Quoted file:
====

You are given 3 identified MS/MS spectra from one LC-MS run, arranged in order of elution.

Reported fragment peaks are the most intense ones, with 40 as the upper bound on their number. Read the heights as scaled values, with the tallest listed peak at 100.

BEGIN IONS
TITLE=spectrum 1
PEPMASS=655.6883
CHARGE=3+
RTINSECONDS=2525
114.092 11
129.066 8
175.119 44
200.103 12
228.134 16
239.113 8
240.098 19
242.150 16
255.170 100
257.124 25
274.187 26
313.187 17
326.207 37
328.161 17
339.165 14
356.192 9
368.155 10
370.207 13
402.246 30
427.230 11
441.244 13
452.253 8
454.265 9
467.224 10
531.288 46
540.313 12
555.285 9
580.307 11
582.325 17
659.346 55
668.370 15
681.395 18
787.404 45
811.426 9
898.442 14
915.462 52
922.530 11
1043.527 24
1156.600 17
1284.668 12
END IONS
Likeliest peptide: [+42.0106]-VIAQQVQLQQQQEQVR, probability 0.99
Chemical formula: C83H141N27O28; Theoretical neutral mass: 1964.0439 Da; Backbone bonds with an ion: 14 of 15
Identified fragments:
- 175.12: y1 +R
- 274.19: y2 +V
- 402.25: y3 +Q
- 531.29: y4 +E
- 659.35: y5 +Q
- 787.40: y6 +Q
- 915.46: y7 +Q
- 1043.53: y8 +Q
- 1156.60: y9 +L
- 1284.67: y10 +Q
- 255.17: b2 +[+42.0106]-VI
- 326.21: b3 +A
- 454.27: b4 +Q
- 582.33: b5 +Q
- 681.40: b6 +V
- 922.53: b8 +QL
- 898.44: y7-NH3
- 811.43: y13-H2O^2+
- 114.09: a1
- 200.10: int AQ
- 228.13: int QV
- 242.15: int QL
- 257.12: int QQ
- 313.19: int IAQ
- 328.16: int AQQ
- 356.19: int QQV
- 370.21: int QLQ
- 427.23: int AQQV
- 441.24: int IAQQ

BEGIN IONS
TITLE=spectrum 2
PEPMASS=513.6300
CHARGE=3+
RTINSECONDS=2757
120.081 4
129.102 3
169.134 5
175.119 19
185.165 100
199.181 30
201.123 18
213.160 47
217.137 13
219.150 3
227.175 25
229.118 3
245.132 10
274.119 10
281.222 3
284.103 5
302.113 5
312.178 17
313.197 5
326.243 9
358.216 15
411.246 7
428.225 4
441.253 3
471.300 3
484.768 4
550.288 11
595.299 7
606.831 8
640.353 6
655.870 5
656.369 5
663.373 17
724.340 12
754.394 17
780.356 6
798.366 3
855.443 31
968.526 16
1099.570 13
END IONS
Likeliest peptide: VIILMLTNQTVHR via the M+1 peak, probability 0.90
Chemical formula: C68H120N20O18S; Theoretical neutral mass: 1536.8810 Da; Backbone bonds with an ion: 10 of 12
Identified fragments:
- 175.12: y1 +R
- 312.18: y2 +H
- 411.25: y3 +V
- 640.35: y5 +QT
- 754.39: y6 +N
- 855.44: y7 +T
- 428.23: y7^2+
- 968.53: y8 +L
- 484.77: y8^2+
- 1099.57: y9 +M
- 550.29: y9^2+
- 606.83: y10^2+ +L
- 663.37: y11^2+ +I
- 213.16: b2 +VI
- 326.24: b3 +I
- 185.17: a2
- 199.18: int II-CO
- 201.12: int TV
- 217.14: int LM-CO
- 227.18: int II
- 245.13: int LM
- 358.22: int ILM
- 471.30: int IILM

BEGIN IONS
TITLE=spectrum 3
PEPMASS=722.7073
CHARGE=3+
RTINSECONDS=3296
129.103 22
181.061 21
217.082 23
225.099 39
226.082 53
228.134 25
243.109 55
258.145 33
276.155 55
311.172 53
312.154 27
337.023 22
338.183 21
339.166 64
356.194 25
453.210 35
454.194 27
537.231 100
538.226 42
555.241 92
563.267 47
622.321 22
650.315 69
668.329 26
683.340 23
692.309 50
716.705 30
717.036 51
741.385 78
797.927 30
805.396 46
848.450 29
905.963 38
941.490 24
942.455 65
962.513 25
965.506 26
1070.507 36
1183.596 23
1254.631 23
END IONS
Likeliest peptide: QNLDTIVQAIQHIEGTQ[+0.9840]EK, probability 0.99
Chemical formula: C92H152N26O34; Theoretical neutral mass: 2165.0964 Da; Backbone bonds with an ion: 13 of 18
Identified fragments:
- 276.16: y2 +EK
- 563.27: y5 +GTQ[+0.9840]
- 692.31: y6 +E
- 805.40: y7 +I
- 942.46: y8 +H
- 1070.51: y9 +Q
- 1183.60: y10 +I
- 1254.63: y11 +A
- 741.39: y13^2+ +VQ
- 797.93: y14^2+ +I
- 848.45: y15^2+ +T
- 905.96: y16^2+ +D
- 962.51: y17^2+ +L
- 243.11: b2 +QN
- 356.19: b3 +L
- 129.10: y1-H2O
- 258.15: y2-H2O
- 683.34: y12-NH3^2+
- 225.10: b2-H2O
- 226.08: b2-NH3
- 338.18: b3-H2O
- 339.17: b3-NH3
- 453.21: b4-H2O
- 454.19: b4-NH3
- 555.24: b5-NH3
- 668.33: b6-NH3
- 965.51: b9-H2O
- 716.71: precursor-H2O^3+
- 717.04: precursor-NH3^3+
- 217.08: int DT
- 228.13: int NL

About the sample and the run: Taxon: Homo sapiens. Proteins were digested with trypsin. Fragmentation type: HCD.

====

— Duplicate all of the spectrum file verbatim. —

You are given 3 identified MS/MS spectra from one LC-MS run, arranged in order of elution.

Reported fragment peaks are the most intense ones, with 40 as the upper bound on their number. Read the heights as scaled values, with the tallest listed peak at 100.

BEGIN IONS
TITLE=spectrum 1
PEPMASS=655.6883
CHARGE=3+
RTINSECONDS=2525
114.092 11
129.066 8
175.119 44
200.103 12
228.134 16
239.113 8
240.098 19
242.150 16
255.170 100
257.124 25
274.187 26
313.187 17
326.207 37
328.161 17
339.165 14
356.192 9
368.155 10
370.207 13
402.246 30
427.230 11
441.244 13
452.253 8
454.265 9
467.224 10
531.288 46
540.313 12
555.285 9
580.307 11
582.325 17
659.346 55
668.370 15
681.395 18
787.404 45
811.426 9
898.442 14
915.462 52
922.530 11
1043.527 24
1156.600 17
1284.668 12
END IONS
Likeliest peptide: [+42.0106]-VIAQQVQLQQQQEQVR, probability 0.99
Chemical formula: C83H141N27O28; Theoretical neutral mass: 1964.0439 Da; Backbone bonds with an ion: 14 of 15
Identified fragments:
- 175.12: y1 +R
- 274.19: y2 +V
- 402.25: y3 +Q
- 531.29: y4 +E
- 659.35: y5 +Q
- 787.40: y6 +Q
- 915.46: y7 +Q
- 1043.53: y8 +Q
- 1156.60: y9 +L
- 1284.67: y10 +Q
- 255.17: b2 +[+42.0106]-VI
- 326.21: b3 +A
- 454.27: b4 +Q
- 582.33: b5 +Q
- 681.40: b6 +V
- 922.53: b8 +QL
- 898.44: y7-NH3
- 811.43: y13-H2O^2+
- 114.09: a1
- 200.10: int AQ
- 228.13: int QV
- 242.15: int QL
- 257.12: int QQ
- 313.19: int IAQ
- 328.16: int AQQ
- 356.19: int QQV
- 370.21: int QLQ
- 427.23: int AQQV
- 441.24: int IAQQ

BEGIN IONS
TITLE=spectrum 2
PEPMASS=513.6300
CHARGE=3+
RTINSECONDS=2757
120.081 4
129.102 3
169.134 5
175.119 19
185.165 100
199.181 30
201.123 18
213.160 47
217.137 13
219.150 3
227.175 25
229.118 3
245.132 10
274.119 10
281.222 3
284.103 5
302.113 5
312.178 17
313.197 5
326.243 9
358.216 15
411.246 7
428.225 4
441.253 3
471.300 3
484.768 4
550.288 11
595.299 7
606.831 8
640.353 6
655.870 5
656.369 5
663.373 17
724.340 12
754.394 17
780.356 6
798.366 3
855.443 31
968.526 16
1099.570 13
END IONS
Likeliest peptide: VIILMLTNQTVHR via the M+1 peak, probability 0.90
Chemical formula: C68H120N20O18S; Theoretical neutral mass: 1536.8810 Da; Backbone bonds with an ion: 10 of 12
Identified fragments:
- 175.12: y1 +R
- 312.18: y2 +H
- 411.25: y3 +V
- 640.35: y5 +QT
- 754.39: y6 +N
- 855.44: y7 +T
- 428.23: y7^2+
- 968.53: y8 +L
- 484.77: y8^2+
- 1099.57: y9 +M
- 550.29: y9^2+
- 606.83: y10^2+ +L
- 663.37: y11^2+ +I
- 213.16: b2 +VI
- 326.24: b3 +I
- 185.17: a2
- 199.18: int II-CO
- 201.12: int TV
- 217.14: int LM-CO
- 227.18: int II
- 245.13: int LM
- 358.22: int ILM
- 471.30: int IILM

BEGIN IONS
TITLE=spectrum 3
PEPMASS=722.7073
CHARGE=3+
RTINSECONDS=3296
129.103 22
181.061 21
217.082 23
225.099 39
226.082 53
228.134 25
243.109 55
258.145 33
276.155 55
311.172 53
312.154 27
337.023 22
338.183 21
339.166 64
356.194 25
453.210 35
454.194 27
537.231 100
538.226 42
555.241 92
563.267 47
622.321 22
650.315 69
668.329 26
683.340 23
692.309 50
716.705 30
717.036 51
741.385 78
797.927 30
805.396 46
848.450 29
905.963 38
941.490 24
942.455 65
962.513 25
965.506 26
1070.507 36
1183.596 23
1254.631 23
END IONS
Likeliest peptide: QNLDTIVQAIQHIEGTQ[+0.9840]EK, probability 0.99
Chemical formula: C92H152N26O34; Theoretical neutral mass: 2165.0964 Da; Backbone bonds with an ion: 13 of 18
Identified fragments:
- 276.16: y2 +EK
- 563.27: y5 +GTQ[+0.9840]
- 692.31: y6 +E
- 805.40: y7 +I
- 942.46: y8 +H
- 1070.51: y9 +Q
- 1183.60: y10 +I
- 1254.63: y11 +A
- 741.39: y13^2+ +VQ
- 797.93: y14^2+ +I
- 848.45: y15^2+ +T
- 905.96: y16^2+ +D
- 962.51: y17^2+ +L
- 243.11: b2 +QN
- 356.19: b3 +L
- 129.10: y1-H2O
- 258.15: y2-H2O
- 683.34: y12-NH3^2+
- 225.10: b2-H2O
- 226.08: b2-NH3
- 338.18: b3-H2O
- 339.17: b3-NH3
- 453.21: b4-H2O
- 454.19: b4-NH3
- 555.24: b5-NH3
- 668.33: b6-NH3
- 965.51: b9-H2O
- 716.71: precursor-H2O^3+
- 717.04: precursor-NH3^3+
- 217.08: int DT
- 228.13: int NL

About the sample and the run: Taxon: Homo sapiens. Proteins were digested with trypsin. Fragmentation type: HCD.